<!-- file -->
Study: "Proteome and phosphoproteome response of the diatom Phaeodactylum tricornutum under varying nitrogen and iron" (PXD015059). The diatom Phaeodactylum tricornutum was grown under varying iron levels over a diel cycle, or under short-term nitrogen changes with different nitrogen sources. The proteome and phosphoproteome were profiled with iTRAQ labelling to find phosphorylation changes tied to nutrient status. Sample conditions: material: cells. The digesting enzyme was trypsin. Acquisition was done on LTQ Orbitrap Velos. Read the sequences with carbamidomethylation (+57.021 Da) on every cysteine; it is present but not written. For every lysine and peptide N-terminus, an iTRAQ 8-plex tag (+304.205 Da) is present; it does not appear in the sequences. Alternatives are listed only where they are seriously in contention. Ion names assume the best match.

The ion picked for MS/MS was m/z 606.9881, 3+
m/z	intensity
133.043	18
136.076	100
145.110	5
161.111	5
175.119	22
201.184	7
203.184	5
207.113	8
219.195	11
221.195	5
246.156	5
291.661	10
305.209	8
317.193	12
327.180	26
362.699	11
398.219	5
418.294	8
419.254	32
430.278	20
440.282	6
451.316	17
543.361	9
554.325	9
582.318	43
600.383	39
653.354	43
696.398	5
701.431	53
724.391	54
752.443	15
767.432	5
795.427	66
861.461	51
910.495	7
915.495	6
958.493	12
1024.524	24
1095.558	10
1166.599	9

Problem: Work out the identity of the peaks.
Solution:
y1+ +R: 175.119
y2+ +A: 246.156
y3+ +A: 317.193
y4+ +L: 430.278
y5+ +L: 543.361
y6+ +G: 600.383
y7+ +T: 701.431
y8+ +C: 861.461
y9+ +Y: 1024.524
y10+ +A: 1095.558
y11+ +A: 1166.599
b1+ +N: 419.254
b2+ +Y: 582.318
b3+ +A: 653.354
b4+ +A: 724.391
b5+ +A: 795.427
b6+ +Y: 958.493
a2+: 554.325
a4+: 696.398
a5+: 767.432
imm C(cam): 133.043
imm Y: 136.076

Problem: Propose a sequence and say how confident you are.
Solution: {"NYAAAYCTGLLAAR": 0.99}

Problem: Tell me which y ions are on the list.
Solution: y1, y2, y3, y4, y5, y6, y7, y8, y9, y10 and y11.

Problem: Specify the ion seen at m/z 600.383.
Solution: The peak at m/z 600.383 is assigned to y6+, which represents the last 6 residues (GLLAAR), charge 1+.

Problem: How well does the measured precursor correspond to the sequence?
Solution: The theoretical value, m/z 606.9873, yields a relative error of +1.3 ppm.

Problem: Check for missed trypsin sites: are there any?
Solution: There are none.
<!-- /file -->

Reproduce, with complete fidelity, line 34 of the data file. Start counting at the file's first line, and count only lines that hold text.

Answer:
752.443	15